Jordan aims to relaunch tourism with security and hospitality

Visitors on the rise as Amman vies to offer more than Petra

25 September, 14:15

    (by Patrizio Nissirio) (ANSAmed) - AMMAN, SEPTEMBER 25 - At 10:30 am, the light is at its best on the facade of Petra's Treasury, one of the world's most extraordinary archaeological beauties who was rendered even more famous by the movie Indiana Jones and the Last Crusade. The area in front of the temple carved into sandstone cliff faces in the capital of the ancient Nabatean empire is at that time filled with tourists snapping selfies or being photographed on camels. Shortly afterwards, that same area is empty.

    After years of crisis due to tensions in the region, first and foremost the war in Syria and the huge inflow of refugees crossing the border, Jordan is raising its head, although the situation in front of the Treasury is fit to describe the status quo. Visitors are starting to return but only take short visits to the most famous sites, like the biblical Mount Nebo, while missing the numerous beauties of this Middle Eastern country.

    The country however now wants to invest on its least-well known beauties and its ability to welcome visitors in security with impeccable hospitality.

    The data on tourism in 2017 is encouraging: visitors increased by 14.5% in the first half of the year and the rest of the season appears to consolidate this trend thanks to a rising number of tourists from Europe and North America. Asian tourists are also on the rise.

    The operation to promote the country as a safe and welcoming place has included a recent event, tenor Andrea Bocelli's first concert in Jerash, the magnificently preserved Roman-Hellenistic city with hundreds of colonnades that have resisted for centuries.

    And the country has many others sites that are not visited enough, besides Jerash. One of them is Beida, known as the 'Little Petra'. If the more famous Petra (located 14 km from here) was a city, this site, which is similar due to the narrow canyon (siq) between rocks and constructions carved from the mountains, was a point for caravans on the incense route to stop. Well-preserved frescoes can be admired, among other things, on the ceiling of rooms where the wealthiest traders slept. Near Mount Nebo is also the UNESCO site of Umm ar-Rasas.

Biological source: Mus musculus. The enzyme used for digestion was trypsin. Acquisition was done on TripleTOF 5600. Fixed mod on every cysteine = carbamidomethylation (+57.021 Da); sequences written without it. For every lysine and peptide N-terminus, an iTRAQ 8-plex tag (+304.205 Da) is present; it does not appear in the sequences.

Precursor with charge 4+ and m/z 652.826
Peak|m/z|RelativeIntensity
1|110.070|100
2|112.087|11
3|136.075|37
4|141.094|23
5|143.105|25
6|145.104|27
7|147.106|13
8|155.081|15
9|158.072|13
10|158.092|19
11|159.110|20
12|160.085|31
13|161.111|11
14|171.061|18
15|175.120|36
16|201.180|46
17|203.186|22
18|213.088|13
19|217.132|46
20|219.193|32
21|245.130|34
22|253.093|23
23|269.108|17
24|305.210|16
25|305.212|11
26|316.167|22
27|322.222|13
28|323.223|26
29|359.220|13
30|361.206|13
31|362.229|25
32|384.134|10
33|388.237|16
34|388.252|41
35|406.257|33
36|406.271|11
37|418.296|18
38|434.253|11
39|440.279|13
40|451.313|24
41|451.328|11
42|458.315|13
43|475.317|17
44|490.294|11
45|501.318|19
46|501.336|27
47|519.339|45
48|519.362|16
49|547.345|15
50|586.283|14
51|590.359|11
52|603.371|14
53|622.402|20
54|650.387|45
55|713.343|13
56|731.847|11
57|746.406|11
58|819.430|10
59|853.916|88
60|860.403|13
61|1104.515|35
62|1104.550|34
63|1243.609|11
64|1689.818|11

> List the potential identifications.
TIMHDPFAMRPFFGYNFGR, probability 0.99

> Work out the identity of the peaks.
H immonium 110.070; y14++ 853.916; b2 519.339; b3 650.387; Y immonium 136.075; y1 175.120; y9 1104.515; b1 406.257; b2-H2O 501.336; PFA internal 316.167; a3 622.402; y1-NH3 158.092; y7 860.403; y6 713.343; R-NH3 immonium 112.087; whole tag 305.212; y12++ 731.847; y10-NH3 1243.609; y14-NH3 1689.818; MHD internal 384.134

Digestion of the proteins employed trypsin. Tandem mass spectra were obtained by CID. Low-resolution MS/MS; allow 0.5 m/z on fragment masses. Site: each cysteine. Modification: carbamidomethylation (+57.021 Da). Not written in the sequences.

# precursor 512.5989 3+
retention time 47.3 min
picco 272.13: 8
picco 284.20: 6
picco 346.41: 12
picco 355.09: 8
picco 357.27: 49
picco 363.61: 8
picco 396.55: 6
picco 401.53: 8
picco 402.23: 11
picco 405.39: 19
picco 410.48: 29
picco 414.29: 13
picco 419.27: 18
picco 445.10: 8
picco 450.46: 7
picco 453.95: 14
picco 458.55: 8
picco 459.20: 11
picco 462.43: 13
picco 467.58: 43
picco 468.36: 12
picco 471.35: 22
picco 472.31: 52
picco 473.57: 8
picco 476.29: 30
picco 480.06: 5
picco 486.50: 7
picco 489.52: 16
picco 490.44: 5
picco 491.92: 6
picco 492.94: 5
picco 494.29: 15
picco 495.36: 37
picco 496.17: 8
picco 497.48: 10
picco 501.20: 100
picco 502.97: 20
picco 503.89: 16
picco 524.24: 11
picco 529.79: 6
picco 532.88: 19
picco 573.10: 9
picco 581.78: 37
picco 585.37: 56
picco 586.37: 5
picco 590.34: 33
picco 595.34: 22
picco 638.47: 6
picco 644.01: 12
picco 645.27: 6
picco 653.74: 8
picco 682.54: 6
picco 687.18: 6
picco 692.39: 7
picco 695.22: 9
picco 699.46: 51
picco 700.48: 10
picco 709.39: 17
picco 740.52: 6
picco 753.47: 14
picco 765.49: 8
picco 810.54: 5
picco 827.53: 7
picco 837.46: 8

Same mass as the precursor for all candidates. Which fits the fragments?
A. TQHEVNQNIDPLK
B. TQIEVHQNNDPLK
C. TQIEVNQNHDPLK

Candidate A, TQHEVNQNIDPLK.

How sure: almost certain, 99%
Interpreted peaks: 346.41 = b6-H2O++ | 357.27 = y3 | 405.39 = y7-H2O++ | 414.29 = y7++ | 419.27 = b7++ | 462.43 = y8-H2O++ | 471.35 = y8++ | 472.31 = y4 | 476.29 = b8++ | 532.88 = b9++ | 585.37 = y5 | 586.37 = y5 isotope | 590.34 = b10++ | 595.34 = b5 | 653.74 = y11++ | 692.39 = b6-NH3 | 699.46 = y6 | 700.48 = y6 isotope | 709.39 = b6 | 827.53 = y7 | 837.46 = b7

Almost nobody visits the remains of the ancient Roman-Byzantine caravan city where 56 churches were built. The city prospered from 665 AD until 900 as a stopover for goods and people also under the area's Islamic rule.

    An earthquake destroyed the city, which has been a UNESCO world heritage site since 2004, but only a small part was unearthed thanks to excavation work.

    Jordan also has formidable natural beauties and many reserves. The most famous of all is the desert of Wadi Rum, which is so beautiful that 12 movies were filmed here, including Lawrence of Arabia, Transformers 2 and The Martian with Matt Damon. Indeed the red hue of the rocks and sand bring Mars to mind. Here, visitors can sleep in tent camps in the surreal silence of the desert, like in Hasan Zawaideh. A veteran Jordanian tour guide, Ziad Al-Kurdi, said that ''the parking lot at the entrance of the natural park used to be crowded with buses while there isn't even one today, although September is the ideal month for Wadi Rum. We can use any help to relaunch tourism''. Visitors, mostly locals with a few Saudis and Israelis, mostly come for a day or a short visit.

    Jordan also has resorts on the Dead Sea or the hotels in Aqaba on the Red Sea, which are so safe that many Israelis visit for the weekend.

    Mariangela, a chef who works at the restaurant of a hotel on the large salty lake dividing Israel and Jordan, said she ''feels safer here than in Europe right now. Also, there is no petty crime''.

    (ANSAmed).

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